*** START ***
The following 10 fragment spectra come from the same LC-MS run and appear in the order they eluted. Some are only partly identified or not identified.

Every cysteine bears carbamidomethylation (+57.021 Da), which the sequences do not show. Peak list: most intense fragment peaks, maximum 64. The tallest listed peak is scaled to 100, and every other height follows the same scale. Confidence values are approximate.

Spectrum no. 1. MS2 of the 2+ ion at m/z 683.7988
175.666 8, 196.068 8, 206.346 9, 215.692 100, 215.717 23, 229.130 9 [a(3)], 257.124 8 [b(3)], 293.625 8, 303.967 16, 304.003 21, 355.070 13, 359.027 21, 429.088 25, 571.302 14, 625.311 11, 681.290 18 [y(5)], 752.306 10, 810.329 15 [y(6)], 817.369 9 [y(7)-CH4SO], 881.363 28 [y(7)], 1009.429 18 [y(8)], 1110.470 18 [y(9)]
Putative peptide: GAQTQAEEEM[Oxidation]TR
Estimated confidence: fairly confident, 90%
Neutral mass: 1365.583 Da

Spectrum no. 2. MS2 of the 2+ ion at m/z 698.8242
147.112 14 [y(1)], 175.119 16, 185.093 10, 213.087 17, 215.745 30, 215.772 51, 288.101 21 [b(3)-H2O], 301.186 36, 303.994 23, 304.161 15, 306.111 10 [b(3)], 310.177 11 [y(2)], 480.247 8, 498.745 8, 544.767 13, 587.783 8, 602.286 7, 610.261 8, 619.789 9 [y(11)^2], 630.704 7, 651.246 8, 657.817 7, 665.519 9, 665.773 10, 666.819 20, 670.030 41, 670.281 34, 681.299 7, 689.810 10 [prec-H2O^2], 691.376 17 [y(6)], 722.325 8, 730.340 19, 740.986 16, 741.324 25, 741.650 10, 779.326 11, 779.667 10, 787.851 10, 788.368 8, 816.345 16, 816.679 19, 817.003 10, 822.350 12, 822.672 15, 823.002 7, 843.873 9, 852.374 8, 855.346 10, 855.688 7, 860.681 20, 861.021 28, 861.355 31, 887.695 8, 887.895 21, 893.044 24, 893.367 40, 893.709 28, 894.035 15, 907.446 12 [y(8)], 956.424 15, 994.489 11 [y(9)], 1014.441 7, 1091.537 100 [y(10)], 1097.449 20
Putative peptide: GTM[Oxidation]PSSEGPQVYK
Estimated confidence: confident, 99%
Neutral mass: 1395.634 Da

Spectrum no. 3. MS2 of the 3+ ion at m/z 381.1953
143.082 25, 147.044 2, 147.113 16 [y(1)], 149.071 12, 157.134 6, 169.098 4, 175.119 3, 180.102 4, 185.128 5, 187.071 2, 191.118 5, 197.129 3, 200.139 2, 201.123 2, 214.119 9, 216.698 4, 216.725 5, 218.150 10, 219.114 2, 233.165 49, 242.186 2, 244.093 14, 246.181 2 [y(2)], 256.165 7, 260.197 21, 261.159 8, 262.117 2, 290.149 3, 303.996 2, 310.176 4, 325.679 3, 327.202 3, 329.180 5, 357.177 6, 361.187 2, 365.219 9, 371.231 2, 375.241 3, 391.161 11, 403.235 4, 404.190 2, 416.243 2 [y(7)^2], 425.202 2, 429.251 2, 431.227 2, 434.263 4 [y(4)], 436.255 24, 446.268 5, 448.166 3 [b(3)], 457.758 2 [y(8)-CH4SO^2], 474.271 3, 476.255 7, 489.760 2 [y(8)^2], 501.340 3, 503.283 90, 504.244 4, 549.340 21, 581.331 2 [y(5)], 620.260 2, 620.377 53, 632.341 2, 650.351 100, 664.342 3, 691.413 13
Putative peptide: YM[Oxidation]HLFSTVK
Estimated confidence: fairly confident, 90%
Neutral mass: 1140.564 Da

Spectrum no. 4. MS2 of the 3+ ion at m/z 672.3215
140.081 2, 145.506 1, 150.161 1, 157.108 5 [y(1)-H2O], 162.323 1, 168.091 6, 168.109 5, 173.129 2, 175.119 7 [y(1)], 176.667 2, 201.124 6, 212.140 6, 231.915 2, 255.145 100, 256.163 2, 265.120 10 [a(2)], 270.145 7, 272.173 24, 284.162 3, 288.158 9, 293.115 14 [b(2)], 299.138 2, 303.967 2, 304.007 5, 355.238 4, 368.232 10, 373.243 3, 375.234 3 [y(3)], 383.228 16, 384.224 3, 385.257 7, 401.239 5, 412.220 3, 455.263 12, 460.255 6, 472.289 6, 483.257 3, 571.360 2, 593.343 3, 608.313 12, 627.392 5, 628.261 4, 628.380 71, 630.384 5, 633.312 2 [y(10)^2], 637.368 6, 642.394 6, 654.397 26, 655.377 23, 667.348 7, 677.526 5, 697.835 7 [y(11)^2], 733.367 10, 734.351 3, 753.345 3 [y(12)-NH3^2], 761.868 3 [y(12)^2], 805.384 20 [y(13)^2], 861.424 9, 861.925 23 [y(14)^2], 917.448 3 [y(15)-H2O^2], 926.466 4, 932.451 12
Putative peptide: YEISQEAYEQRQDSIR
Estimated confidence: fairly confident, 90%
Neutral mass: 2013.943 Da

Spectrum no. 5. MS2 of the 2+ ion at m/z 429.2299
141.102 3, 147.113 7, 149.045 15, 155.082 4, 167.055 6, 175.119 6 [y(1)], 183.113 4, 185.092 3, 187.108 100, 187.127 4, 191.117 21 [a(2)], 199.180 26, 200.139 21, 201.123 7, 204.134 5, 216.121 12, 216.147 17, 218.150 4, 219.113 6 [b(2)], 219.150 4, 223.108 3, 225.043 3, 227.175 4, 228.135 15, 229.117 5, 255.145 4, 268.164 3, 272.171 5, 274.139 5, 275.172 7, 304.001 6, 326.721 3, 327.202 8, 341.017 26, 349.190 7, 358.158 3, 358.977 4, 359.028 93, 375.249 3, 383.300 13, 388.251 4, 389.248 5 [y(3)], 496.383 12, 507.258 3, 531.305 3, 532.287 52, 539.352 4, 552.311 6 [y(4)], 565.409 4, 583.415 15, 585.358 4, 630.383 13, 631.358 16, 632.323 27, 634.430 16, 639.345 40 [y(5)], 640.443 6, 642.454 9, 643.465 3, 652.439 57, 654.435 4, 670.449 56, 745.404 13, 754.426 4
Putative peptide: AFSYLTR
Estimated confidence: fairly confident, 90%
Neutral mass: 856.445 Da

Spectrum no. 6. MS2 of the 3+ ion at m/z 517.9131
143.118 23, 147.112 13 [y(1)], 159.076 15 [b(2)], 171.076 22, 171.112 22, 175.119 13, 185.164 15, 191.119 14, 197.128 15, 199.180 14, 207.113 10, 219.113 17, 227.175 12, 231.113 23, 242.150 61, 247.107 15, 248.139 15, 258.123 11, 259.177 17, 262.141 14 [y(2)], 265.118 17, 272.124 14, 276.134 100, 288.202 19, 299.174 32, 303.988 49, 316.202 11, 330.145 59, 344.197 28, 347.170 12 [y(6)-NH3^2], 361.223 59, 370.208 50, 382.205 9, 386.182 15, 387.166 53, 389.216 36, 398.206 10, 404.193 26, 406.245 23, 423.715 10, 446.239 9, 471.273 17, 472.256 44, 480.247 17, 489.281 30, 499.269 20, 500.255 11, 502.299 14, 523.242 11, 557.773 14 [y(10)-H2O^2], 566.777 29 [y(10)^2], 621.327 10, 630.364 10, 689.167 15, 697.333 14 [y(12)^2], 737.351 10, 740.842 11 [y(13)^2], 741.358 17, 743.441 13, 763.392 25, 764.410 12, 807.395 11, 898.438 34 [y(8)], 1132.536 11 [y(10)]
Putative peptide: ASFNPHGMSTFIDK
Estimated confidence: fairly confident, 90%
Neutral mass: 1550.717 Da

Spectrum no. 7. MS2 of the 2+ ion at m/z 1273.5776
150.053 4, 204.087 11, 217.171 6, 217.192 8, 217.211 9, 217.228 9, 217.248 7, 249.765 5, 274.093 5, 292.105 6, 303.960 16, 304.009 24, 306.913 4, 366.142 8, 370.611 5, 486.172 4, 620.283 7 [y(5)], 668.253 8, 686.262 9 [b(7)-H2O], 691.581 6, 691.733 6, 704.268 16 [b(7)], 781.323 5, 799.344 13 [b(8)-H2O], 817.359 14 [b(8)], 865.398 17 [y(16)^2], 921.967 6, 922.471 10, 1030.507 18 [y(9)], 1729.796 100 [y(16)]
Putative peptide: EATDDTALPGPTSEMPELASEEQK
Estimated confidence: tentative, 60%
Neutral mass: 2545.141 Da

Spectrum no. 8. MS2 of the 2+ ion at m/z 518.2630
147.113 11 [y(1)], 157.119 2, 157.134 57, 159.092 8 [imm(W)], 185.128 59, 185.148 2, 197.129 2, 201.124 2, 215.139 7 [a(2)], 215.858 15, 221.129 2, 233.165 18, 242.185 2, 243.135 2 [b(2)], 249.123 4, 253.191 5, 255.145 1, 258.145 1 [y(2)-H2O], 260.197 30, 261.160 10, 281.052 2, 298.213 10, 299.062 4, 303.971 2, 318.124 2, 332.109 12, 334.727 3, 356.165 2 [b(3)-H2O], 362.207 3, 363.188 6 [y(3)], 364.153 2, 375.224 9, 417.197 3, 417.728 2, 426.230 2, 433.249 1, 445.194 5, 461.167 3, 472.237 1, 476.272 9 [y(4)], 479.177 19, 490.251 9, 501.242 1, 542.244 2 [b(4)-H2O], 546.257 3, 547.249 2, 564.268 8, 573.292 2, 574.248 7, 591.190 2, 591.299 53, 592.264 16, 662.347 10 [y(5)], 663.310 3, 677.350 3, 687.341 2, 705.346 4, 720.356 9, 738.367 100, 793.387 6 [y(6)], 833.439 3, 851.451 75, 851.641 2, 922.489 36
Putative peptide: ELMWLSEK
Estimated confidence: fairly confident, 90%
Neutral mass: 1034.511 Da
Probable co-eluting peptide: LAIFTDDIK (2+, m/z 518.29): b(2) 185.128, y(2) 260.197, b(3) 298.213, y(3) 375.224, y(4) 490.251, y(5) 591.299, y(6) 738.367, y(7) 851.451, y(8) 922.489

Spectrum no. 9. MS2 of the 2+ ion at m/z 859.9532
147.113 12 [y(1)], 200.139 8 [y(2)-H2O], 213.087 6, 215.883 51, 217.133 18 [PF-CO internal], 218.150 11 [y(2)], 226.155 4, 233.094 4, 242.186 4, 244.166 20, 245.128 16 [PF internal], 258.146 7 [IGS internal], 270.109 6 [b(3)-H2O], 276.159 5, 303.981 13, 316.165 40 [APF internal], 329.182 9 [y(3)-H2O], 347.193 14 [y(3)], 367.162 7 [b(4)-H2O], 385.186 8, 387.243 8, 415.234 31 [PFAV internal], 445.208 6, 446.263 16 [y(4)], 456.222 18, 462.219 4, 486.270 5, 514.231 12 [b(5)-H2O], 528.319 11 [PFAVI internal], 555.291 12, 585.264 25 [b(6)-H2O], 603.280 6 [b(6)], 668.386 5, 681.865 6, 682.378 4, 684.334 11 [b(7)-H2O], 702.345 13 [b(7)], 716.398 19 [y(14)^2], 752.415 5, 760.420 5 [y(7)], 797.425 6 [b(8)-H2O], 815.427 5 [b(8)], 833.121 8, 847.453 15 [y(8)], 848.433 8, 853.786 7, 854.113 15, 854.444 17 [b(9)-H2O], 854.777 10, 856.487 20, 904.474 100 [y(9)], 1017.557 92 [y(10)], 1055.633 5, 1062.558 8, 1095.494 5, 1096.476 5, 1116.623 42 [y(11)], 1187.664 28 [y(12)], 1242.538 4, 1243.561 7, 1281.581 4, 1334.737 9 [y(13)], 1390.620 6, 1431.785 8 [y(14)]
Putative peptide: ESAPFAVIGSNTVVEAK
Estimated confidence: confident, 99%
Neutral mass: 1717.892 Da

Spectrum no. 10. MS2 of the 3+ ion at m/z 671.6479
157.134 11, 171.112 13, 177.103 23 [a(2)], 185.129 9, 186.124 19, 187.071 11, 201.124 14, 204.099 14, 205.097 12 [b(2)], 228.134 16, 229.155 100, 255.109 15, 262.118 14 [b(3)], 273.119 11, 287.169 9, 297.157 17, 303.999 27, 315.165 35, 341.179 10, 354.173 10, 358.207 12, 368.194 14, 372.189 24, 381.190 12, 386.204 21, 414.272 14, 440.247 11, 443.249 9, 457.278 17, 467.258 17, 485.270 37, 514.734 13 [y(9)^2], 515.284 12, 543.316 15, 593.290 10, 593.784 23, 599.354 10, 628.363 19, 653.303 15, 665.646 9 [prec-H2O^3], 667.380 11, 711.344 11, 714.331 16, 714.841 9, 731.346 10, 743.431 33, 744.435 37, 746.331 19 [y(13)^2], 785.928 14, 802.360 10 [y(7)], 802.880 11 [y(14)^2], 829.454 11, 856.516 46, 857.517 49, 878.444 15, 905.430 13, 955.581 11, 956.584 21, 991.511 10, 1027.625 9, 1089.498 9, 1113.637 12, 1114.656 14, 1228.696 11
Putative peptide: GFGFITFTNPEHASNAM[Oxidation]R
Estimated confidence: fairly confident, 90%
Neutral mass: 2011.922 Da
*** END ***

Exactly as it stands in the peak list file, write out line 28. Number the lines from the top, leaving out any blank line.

Spectrum no. 6. MS2 of the 3+ ion at m/z 517.9131